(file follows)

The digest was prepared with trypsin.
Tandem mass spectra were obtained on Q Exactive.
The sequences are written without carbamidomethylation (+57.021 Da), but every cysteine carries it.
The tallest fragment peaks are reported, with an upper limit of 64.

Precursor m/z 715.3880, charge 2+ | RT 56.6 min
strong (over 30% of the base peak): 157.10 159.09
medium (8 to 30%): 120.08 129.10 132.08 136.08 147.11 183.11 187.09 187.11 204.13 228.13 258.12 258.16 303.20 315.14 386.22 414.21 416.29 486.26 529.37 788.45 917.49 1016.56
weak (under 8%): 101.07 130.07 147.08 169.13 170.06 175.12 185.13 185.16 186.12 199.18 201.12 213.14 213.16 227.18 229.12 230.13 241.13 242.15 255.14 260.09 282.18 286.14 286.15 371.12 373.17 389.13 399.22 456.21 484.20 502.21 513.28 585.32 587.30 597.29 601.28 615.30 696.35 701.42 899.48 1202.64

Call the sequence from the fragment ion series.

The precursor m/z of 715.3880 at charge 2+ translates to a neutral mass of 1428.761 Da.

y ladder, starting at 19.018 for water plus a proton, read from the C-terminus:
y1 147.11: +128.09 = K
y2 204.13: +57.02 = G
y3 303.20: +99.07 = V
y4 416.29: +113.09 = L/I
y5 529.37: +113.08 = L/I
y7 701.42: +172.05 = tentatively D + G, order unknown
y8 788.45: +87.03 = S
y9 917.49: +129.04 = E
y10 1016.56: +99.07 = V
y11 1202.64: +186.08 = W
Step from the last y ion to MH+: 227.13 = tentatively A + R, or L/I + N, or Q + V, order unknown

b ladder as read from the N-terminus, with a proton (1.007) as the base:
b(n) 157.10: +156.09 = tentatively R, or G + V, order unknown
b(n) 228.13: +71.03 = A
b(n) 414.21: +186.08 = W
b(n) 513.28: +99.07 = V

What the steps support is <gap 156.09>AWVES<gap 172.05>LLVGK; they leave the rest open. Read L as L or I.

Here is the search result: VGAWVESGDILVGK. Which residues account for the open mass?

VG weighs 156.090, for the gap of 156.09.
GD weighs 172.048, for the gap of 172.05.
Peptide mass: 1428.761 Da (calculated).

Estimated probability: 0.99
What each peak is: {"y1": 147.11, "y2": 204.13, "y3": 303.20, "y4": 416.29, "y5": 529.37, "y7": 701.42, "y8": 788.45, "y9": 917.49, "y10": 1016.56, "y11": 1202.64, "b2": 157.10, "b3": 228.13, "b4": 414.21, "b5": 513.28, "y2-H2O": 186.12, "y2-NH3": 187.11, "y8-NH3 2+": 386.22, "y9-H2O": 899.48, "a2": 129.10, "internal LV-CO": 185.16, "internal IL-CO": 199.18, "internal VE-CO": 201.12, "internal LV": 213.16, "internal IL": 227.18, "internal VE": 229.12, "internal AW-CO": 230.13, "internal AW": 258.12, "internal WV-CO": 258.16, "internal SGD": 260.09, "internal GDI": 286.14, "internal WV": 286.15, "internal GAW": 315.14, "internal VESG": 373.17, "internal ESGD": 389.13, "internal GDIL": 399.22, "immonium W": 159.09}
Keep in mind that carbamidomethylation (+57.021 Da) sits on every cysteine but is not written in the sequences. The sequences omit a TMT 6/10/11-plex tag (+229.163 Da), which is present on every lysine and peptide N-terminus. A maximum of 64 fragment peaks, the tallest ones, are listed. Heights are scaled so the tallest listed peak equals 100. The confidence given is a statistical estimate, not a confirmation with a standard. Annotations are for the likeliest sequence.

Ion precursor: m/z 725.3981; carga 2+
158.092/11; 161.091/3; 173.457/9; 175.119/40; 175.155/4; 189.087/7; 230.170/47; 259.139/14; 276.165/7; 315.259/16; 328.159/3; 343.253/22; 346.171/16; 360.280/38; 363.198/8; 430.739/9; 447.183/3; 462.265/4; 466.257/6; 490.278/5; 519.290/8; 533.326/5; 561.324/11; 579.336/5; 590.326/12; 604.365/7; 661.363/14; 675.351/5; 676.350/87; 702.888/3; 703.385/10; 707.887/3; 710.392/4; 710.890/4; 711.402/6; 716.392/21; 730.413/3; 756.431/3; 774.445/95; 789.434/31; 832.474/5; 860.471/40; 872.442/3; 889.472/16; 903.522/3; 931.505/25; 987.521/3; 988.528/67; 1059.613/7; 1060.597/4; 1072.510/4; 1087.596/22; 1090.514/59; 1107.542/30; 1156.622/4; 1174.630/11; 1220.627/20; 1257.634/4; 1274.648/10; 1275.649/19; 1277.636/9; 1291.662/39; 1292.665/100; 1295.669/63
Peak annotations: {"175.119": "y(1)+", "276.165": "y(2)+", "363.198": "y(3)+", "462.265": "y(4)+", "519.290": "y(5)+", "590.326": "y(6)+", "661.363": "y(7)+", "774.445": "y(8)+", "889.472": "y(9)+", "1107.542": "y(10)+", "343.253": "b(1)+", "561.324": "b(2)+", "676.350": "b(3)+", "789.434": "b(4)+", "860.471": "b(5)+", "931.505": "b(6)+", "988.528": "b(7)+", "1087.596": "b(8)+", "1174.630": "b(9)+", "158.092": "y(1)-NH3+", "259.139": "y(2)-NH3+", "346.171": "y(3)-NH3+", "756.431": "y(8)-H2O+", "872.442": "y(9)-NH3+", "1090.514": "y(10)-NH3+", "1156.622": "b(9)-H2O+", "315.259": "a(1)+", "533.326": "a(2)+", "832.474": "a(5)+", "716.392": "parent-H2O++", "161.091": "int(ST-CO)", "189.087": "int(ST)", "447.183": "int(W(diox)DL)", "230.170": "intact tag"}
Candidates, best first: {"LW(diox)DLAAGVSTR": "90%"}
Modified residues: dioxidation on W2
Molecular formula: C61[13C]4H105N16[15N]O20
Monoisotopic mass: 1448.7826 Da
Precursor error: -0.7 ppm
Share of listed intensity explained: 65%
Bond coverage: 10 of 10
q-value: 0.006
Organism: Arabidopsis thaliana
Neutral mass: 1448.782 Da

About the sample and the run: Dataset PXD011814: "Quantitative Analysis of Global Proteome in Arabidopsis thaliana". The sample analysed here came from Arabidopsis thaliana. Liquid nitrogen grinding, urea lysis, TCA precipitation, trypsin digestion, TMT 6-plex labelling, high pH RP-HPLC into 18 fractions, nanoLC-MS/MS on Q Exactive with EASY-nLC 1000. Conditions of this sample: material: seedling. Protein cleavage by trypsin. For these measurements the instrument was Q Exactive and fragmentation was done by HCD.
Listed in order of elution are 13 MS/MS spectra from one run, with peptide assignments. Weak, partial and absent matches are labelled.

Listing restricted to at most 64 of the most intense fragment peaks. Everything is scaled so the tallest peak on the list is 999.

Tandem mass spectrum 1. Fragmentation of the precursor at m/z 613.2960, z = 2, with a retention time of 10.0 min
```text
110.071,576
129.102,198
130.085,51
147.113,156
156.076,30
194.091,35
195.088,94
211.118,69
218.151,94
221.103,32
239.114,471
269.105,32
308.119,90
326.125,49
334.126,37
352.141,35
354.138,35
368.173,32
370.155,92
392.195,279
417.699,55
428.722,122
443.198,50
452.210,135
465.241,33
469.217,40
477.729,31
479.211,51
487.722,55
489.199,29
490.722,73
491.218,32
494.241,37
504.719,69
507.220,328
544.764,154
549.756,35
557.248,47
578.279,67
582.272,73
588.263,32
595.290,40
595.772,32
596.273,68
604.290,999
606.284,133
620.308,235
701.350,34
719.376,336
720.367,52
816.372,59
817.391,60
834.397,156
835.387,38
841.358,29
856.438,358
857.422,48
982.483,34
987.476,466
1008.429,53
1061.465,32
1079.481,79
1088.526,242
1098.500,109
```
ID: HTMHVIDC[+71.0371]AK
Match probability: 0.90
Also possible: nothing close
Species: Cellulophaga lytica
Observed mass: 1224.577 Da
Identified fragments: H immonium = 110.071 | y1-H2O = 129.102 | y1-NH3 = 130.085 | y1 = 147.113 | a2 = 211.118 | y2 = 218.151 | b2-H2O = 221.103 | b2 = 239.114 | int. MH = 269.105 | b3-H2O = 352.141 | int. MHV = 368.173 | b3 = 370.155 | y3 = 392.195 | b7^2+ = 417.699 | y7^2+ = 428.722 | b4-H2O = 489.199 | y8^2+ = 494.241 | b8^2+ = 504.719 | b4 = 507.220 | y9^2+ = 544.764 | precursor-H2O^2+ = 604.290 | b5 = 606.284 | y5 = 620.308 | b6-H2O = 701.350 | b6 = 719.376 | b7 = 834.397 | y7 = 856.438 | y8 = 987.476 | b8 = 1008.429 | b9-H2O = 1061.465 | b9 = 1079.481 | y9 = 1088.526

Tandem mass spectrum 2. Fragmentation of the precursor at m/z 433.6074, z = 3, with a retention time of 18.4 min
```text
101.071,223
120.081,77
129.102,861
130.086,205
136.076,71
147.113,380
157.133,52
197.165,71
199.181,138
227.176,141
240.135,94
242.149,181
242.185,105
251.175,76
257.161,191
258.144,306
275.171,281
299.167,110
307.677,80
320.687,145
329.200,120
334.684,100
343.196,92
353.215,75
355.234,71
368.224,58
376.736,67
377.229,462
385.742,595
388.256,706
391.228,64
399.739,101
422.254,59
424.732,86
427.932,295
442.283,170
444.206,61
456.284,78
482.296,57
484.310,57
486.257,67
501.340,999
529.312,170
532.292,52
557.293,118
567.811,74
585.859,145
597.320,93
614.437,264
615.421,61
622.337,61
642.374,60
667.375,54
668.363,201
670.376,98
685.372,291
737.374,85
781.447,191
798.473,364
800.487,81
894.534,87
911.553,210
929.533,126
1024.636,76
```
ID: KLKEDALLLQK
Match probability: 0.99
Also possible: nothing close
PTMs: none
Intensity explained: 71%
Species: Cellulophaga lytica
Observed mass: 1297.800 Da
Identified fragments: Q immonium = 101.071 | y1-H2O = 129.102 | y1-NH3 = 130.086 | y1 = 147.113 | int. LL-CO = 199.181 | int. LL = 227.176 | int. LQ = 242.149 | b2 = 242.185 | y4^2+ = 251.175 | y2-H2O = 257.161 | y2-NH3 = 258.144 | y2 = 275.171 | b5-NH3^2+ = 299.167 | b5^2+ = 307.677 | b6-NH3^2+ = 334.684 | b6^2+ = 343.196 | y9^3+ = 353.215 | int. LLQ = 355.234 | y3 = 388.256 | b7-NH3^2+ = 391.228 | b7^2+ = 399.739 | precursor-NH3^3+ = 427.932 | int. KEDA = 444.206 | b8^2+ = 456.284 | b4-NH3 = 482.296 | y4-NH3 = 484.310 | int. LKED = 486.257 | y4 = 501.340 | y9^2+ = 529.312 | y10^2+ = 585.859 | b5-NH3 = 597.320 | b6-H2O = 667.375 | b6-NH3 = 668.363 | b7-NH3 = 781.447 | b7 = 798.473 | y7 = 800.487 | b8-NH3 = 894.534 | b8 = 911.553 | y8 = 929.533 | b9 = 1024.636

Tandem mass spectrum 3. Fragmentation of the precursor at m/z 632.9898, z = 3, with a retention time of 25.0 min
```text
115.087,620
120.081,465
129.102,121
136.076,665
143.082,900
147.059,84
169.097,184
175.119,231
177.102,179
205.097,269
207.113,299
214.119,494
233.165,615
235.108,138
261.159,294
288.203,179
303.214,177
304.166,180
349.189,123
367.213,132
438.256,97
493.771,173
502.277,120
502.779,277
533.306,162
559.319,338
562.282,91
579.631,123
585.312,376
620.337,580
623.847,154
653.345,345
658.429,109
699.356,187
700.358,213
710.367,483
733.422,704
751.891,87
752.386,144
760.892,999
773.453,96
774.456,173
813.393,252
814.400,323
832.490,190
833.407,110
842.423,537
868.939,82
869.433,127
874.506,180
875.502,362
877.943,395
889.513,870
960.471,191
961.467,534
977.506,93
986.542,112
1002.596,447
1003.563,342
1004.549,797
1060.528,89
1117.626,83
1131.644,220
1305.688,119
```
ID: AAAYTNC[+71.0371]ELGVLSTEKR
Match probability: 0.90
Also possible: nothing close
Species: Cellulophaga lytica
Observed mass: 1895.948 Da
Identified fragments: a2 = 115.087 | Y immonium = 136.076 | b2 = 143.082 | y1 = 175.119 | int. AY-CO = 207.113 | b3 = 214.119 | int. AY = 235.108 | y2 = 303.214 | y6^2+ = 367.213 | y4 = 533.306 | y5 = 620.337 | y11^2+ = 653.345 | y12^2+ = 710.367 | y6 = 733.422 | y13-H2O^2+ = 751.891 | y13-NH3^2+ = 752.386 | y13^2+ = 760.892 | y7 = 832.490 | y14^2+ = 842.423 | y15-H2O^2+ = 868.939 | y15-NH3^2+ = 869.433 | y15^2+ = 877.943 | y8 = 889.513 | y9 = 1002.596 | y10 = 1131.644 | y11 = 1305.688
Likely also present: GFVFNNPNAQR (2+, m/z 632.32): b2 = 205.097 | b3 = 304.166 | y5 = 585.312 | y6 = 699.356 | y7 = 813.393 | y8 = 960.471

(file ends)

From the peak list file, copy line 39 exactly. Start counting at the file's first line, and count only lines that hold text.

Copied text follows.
Candidates, best first: {"LW(diox)DLAAGVSTR": "90%"}